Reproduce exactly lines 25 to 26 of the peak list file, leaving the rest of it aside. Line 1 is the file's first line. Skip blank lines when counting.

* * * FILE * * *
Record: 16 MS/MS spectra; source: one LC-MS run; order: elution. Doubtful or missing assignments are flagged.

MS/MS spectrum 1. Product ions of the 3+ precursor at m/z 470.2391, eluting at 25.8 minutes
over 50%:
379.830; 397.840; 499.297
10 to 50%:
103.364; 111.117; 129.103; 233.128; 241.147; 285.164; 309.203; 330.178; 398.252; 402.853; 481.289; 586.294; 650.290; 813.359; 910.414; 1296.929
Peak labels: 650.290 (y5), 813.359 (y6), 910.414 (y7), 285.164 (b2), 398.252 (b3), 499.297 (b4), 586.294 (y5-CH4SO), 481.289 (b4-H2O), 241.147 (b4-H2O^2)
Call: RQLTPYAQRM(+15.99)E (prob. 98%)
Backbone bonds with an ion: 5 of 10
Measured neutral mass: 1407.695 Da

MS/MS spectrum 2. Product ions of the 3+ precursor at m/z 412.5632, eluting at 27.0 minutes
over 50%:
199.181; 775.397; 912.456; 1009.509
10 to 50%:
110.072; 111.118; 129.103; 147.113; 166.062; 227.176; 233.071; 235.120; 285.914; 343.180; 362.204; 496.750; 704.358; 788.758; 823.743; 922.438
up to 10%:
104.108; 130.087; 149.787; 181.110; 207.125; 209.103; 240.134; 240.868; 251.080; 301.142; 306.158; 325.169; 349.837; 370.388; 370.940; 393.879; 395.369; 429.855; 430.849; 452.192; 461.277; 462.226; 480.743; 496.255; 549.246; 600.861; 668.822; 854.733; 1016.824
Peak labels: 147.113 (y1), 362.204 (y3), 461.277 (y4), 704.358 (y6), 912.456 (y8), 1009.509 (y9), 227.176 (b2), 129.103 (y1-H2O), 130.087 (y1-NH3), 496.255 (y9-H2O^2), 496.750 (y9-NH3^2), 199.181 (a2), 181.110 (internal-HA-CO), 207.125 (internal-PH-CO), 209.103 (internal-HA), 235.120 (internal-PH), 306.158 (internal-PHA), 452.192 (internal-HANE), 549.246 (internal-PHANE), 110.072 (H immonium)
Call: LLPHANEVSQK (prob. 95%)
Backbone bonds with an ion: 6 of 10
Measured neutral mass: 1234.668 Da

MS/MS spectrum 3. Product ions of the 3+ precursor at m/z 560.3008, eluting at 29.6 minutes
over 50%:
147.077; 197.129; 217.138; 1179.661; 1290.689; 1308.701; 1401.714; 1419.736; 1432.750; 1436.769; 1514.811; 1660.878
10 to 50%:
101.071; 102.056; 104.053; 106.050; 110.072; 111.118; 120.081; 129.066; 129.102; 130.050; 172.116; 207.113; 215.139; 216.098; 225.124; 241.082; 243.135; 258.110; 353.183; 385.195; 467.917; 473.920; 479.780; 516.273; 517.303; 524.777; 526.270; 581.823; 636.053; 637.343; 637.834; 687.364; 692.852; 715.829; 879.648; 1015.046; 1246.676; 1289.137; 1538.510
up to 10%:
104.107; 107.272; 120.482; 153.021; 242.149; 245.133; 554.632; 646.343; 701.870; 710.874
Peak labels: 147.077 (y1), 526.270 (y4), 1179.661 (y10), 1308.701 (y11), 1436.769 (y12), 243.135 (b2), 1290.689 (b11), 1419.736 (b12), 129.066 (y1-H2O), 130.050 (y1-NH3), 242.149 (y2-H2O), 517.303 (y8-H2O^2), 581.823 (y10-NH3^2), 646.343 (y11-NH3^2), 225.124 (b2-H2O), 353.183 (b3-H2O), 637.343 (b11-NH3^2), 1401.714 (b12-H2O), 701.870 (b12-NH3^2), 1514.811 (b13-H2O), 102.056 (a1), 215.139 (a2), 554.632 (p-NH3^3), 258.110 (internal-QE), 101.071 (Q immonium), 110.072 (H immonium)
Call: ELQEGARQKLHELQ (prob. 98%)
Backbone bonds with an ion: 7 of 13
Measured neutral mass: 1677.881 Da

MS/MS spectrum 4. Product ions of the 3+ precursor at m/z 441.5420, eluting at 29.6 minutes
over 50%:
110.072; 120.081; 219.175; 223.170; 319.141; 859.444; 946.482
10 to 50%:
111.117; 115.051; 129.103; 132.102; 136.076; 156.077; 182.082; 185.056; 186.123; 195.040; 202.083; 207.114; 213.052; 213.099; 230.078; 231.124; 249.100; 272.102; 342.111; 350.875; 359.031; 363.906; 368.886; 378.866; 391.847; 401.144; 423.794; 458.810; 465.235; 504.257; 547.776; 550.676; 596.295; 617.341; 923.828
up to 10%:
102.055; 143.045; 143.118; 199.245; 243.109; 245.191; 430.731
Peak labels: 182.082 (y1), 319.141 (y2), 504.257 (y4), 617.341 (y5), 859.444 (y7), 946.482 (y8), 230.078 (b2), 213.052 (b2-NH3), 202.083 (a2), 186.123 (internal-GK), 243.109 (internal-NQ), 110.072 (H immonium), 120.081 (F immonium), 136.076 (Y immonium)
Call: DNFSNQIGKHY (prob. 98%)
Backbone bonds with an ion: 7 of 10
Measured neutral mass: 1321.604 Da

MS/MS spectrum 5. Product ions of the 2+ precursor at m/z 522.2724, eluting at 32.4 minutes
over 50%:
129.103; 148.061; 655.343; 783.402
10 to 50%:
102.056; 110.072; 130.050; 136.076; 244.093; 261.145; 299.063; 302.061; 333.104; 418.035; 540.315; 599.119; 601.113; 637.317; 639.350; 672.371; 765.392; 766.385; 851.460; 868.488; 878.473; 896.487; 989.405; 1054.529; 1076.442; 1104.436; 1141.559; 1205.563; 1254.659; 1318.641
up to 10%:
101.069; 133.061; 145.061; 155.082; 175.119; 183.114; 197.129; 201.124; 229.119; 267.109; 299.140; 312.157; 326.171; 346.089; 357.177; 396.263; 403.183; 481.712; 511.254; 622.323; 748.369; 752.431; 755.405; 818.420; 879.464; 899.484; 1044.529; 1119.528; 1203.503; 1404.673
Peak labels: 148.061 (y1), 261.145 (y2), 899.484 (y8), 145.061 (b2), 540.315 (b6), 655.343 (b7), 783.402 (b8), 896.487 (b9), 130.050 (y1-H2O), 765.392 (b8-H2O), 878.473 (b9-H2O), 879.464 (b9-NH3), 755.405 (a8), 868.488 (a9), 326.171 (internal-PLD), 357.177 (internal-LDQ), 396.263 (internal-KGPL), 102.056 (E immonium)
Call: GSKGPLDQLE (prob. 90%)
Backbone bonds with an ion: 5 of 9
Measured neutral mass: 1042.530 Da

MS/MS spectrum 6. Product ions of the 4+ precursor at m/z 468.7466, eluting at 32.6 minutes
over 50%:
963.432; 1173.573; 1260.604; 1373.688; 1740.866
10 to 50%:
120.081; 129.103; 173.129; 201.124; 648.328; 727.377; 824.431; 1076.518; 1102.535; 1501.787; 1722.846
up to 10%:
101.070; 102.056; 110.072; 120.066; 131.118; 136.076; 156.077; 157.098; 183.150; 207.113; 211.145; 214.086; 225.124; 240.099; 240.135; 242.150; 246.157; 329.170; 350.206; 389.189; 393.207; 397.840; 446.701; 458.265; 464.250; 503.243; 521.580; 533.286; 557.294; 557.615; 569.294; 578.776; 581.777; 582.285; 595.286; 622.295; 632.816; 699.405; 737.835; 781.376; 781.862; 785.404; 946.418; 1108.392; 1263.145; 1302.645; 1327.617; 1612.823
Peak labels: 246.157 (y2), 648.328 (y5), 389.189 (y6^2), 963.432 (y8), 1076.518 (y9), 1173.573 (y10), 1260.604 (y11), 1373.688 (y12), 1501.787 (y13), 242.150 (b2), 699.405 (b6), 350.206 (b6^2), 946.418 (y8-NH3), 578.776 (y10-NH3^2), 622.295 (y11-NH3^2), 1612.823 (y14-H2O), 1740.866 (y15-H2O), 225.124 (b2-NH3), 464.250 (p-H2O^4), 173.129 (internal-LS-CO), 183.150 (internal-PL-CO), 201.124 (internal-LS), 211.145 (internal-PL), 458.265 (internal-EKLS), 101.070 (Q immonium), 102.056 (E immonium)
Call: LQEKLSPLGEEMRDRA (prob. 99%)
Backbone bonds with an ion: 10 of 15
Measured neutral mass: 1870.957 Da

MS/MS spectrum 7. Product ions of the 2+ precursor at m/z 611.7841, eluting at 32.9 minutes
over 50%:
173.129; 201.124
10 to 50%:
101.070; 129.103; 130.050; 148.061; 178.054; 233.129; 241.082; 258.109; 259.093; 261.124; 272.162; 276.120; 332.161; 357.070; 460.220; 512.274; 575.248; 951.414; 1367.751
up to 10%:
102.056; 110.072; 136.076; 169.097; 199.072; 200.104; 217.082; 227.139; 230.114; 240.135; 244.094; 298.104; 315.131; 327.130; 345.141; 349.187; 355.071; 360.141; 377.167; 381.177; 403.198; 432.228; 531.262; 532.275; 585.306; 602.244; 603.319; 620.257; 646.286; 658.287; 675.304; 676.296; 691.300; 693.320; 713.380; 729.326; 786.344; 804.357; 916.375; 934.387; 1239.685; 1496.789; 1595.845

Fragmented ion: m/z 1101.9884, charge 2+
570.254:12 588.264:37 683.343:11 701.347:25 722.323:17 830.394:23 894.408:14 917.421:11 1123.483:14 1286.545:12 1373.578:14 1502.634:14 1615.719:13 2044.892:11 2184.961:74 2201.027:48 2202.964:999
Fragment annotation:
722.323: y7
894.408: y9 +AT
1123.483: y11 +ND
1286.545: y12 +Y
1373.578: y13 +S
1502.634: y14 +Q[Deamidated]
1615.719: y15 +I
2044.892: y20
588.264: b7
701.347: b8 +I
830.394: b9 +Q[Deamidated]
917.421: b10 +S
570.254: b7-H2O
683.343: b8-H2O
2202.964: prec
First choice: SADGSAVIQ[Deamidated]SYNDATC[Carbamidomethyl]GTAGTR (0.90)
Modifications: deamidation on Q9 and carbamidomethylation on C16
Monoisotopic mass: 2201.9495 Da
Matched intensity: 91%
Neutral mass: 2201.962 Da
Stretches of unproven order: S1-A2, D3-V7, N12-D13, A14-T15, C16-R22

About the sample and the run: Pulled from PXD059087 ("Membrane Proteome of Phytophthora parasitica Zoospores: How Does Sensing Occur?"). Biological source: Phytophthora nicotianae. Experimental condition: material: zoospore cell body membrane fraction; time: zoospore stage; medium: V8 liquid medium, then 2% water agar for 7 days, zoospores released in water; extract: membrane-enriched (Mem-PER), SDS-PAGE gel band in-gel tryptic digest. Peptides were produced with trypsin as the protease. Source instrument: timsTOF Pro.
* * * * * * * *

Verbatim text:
10 to 50%:
101.071; 102.056; 104.053; 106.050; 110.072; 111.118; 120.081; 129.066; 129.102; 130.050; 172.116; 207.113; 215.139; 216.098; 225.124; 241.082; 243.135; 258.110; 353.183; 385.195; 467.917; 473.920; 479.780; 516.273; 517.303; 524.777; 526.270; 581.823; 636.053; 637.343; 637.834; 687.364; 692.852; 715.829; 879.648; 1015.046; 1246.676; 1289.137; 1538.510